Thank you for sharing this.

Much love,

Mukut Ray

Anita Muhanguzi's picture

Thank you

Thank you Mukut for your kind words. we need to be more aggressive towards holding our governments more accountable. Stay Blessed my sister and God bless you

Mrs. Anita Kiddu Muhanguzi
Head of Legal and Advocacy
Centre for Batwa Minorities
a.kiddu@gmail.com
cfmlegal@gmail.com
Skype: mrs_muhanguzi

Tessie's picture

Anita, im in tears as i write

Anita, im in tears as i write this. oh! poor maggie, poor maggie, poor maggie, and indeed poor women!!!!!!!!!!!!!!!!!!!! what a world we are living in. why do women do this to themselves. ARAISE OH! COMPAROITS, we must stop been catalyst to women abuse.

salient cry

Anita Muhanguzi's picture

I Know

I know my dear i feel the same way. Sometimes i wish i was a super woman who could solve most of their problems. But alas i cannot be of much help if they do not want to help themselves. We need to raise up as woman and say NO NO NO NO NO NO and NO.....
Stay Blessed my sister

Mrs. Anita Kiddu Muhanguzi
Head of Legal and Advocacy
Centre for Batwa Minorities
a.kiddu@gmail.com
cfmlegal@gmail.com
Skype: mrs_muhanguzi

Tessie's picture

the hand that rocks the cradle

Most often, women are the catalyst to the problems of other women. Why would the midwives add to maggie's problem. Women should realise that together we stand and divided we fall. Men have mastered this act while we still strive on inconsequencial issues. Stay blessj.

salient cry

Dear Tessie, I have still failed to understand how these midwives think. All the midwives in government hospitals are so terrible and women fear them if they do not have money to bribe them. We need to fight this vice amongst them so that they understand for sure that we are together and not against them. Stay blessed my sister. Have a blessed day

Mrs. Anita Kiddu Muhanguzi
Head of Legal and Advocacy
Centre for Batwa Minorities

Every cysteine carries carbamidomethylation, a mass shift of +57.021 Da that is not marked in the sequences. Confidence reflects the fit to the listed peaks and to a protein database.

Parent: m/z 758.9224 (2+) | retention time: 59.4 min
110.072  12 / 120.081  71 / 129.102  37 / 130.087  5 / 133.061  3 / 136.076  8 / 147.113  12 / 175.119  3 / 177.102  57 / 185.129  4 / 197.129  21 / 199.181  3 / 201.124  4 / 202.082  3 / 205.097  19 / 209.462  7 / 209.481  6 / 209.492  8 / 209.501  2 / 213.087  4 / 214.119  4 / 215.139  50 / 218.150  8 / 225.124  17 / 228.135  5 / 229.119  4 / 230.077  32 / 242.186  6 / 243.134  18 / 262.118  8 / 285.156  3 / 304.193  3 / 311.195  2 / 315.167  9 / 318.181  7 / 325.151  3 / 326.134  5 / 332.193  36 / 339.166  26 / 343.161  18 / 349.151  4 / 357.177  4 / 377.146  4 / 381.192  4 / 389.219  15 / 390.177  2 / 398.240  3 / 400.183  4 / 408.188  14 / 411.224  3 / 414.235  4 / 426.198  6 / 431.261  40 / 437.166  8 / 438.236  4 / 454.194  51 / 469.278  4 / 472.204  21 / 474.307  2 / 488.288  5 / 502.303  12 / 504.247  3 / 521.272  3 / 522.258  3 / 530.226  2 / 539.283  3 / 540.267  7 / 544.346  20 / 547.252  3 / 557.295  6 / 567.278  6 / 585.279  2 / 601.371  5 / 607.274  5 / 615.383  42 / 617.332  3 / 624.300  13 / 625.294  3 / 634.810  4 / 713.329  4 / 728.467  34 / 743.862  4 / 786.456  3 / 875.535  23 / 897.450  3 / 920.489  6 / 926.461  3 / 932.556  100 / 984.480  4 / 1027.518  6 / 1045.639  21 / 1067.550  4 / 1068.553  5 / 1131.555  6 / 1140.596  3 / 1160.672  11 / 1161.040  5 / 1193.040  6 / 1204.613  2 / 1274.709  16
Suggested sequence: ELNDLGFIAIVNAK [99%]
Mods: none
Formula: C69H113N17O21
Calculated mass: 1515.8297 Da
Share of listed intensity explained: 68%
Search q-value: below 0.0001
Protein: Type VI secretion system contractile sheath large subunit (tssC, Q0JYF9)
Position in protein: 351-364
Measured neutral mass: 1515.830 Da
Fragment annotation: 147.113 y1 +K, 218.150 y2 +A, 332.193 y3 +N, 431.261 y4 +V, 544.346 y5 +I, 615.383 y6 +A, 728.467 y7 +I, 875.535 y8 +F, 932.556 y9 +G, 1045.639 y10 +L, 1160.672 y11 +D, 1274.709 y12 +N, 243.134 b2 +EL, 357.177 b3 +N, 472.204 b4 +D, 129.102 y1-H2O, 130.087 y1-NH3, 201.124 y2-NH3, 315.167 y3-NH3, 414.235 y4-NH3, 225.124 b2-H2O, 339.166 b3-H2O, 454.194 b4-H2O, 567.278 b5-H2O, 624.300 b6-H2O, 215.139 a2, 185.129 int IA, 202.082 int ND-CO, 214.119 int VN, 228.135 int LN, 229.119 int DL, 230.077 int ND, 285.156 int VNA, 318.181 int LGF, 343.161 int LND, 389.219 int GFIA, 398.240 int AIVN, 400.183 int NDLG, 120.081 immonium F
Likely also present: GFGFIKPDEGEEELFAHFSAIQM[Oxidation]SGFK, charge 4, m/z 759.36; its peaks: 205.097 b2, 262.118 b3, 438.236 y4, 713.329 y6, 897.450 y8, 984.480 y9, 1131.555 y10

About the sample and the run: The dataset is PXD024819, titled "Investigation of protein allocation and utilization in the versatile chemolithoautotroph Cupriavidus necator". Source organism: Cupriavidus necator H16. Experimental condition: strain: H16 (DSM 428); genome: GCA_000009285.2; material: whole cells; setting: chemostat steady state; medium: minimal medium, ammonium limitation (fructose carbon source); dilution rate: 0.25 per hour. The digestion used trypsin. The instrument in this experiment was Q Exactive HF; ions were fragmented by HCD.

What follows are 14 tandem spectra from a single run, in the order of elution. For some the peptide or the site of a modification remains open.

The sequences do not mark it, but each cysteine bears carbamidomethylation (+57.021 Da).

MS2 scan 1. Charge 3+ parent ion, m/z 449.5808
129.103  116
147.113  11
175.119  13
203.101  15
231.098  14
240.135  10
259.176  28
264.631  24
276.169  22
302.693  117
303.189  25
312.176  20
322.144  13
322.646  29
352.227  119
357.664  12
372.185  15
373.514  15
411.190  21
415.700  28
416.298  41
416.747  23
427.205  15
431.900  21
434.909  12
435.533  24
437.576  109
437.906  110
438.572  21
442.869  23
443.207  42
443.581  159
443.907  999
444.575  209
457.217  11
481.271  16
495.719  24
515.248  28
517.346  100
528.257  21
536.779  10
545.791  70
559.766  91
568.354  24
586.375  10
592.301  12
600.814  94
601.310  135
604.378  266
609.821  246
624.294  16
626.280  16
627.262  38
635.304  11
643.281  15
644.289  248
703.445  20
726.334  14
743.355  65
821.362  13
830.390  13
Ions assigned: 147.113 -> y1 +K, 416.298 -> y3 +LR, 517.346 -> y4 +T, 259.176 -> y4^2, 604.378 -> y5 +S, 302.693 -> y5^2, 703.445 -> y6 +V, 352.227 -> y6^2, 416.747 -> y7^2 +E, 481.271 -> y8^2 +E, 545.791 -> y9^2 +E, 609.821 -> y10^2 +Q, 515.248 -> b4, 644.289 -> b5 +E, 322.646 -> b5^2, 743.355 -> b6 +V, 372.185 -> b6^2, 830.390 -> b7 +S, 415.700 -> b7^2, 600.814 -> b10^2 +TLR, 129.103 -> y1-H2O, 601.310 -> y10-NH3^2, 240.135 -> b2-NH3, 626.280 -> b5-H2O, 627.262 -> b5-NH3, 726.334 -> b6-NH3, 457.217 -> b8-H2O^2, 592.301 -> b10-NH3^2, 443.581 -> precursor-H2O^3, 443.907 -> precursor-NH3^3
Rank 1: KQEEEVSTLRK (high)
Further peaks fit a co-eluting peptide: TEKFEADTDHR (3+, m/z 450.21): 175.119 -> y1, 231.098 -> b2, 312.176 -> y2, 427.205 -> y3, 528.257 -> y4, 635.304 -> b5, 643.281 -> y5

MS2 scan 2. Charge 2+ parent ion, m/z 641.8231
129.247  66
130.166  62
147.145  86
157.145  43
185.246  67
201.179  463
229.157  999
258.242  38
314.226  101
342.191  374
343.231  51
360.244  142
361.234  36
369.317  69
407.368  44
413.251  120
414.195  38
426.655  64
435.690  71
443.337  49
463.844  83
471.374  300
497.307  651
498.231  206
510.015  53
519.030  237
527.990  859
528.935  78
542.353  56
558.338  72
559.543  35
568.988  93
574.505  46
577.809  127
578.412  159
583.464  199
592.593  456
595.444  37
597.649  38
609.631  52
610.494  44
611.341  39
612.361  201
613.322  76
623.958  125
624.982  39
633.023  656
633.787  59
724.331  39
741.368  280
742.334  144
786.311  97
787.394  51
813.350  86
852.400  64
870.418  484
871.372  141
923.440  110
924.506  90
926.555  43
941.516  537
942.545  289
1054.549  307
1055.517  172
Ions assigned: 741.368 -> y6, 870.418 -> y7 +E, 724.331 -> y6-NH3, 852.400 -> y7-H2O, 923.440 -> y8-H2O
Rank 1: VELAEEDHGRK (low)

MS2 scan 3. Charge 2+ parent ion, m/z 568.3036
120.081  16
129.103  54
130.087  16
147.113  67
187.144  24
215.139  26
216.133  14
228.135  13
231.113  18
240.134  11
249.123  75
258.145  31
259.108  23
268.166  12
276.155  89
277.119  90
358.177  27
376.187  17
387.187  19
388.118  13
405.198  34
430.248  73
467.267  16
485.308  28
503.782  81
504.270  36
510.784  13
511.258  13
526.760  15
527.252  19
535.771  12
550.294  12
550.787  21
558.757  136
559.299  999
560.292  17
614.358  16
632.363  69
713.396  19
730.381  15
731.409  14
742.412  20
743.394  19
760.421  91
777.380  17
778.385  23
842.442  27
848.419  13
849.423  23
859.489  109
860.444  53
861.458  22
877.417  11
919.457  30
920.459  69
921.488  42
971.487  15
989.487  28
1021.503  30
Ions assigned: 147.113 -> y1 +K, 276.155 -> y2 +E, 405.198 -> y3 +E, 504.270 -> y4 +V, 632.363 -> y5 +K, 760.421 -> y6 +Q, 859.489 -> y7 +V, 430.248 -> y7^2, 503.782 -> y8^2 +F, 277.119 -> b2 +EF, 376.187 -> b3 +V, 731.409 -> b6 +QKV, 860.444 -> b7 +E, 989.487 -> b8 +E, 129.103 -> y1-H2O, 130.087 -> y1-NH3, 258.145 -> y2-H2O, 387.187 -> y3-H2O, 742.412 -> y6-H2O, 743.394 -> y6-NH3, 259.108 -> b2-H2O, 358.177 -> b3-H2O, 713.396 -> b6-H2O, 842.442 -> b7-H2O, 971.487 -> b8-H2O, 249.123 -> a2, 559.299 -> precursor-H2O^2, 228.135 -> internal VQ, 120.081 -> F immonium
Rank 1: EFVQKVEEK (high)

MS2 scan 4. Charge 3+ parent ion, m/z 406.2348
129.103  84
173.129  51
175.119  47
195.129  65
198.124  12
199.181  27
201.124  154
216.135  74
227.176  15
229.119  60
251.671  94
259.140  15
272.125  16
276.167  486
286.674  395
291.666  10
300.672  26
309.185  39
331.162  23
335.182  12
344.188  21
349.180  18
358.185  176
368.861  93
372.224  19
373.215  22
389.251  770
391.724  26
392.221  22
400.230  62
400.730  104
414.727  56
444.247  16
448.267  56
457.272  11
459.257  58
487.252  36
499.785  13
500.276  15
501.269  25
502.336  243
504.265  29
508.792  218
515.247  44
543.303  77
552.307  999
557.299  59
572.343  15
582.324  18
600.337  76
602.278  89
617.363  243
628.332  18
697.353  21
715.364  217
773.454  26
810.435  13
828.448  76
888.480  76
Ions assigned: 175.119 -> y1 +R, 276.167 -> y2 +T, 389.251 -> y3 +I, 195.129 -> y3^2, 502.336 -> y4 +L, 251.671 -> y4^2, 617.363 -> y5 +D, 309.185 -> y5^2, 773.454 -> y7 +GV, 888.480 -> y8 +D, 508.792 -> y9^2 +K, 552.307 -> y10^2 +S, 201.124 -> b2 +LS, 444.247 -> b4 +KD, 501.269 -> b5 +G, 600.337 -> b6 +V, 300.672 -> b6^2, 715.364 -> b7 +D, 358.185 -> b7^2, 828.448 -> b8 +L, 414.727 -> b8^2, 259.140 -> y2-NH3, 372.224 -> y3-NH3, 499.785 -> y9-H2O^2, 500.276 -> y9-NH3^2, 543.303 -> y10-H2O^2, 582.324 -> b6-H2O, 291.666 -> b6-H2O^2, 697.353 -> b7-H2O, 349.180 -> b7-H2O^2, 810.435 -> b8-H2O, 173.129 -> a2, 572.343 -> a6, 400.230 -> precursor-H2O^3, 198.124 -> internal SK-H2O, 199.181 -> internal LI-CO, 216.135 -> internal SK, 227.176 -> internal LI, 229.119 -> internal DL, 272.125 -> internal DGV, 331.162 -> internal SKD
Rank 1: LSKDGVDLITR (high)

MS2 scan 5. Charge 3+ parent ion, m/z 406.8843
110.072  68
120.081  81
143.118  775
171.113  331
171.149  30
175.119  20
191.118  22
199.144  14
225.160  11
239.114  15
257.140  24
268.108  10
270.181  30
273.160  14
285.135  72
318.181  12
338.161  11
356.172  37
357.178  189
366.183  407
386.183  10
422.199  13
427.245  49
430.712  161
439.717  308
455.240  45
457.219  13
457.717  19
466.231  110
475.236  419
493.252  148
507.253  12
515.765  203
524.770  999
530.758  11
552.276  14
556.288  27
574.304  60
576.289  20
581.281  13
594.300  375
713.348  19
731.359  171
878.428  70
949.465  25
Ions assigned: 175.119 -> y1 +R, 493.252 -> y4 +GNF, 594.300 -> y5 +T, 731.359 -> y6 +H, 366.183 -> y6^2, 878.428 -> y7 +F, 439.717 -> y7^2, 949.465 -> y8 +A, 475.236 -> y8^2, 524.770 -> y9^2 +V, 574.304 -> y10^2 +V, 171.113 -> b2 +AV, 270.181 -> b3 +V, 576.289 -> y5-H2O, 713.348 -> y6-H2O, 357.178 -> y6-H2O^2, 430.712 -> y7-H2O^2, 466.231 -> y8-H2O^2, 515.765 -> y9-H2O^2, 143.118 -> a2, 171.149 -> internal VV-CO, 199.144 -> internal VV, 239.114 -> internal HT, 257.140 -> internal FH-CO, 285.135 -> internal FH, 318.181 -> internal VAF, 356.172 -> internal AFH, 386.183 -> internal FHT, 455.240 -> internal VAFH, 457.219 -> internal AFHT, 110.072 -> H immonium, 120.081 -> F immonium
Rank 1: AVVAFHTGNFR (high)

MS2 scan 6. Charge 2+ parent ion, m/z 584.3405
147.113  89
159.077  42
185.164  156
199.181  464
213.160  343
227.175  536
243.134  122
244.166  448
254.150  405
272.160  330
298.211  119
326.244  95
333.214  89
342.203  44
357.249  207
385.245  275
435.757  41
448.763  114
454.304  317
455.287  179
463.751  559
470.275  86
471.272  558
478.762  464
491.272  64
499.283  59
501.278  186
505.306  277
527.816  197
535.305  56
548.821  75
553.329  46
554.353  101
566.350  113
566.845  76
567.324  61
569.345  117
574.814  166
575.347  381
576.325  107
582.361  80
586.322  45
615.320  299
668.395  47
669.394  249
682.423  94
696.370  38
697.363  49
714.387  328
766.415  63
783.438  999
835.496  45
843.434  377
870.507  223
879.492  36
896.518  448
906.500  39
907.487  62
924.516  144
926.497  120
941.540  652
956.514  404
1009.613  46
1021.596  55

a.kiddu@gmail.com
cfmlegal@gmail.com
Skype: mrs_muhanguzi

viochan's picture

Thank you for sharing!

Dear Anita,
Thank you so much for sharing this story - you tell it vividly and with such detail and emotion, for a second I felt as if I was there with you, walking the halls of the hospital.

In Paraguay, where I'm from, stories also abound regarding unnecessary deaths during childbirth. If a patient's family bribes the nurses, just like in your country, the patient get better treatment. This means the quality of the care she receives is dependent upon the size of her family's wallet. Through no fault of her own, just because she doesn't have the means or the education to get a better job, she is treated like a second class citizen. And that is sad, especially because - as you mention - the health workers and patients are supposed to be sisters and look after each other.

I read that 99% of maternal deaths occur in developing countries and these are almost 100% avoidable with proper pre-natal care and adequate health services. I look forward to the day when everyone has equal access to good health and education so that these deaths can be avoided.

Thanks again for sharing with us.

Violeta

Anita Muhanguzi's picture

We have alot to do

It is so sad to know that we are still far from our goals as developing countries. We have to continue with the struggle so that the future mothers have better health care systems. Thank you for sharing and stay blessed my dear.

Mrs. Anita Kiddu Muhanguzi
Head of Legal and Advocacy
Centre for Batwa Minorities
a.kiddu@gmail.com
cfmlegal@gmail.com
Skype: mrs_muhanguzi

sallysmithr's picture

Very sad!

Thank you so much for sharing. I have also lost a child which was very difficult and I was also very upset with my doctor. I feel that they could have done more and chose not to. I don't necessarily feel that it is the wages. People accept jobs and then state they don't want to fully do their job because they don't get paid enough. Well if people feel that way maybe they shouldn't do the job. I have worked in social work for 10 years and although I don't get paid very much I love what I do and I do it, not for money, but to help those I work with. My boyfriend was recently in the hospital and does not have insurance. He was treated poorly my many and then there were those that would have been nice whether he was poor or rich. I feel that in the US many people seek to work in the medical field because of only the money because they are horrible to people. I think there needs to be a lot of changes and we all need to stand up and support each other. We need to express our concerns and they need to be heard!!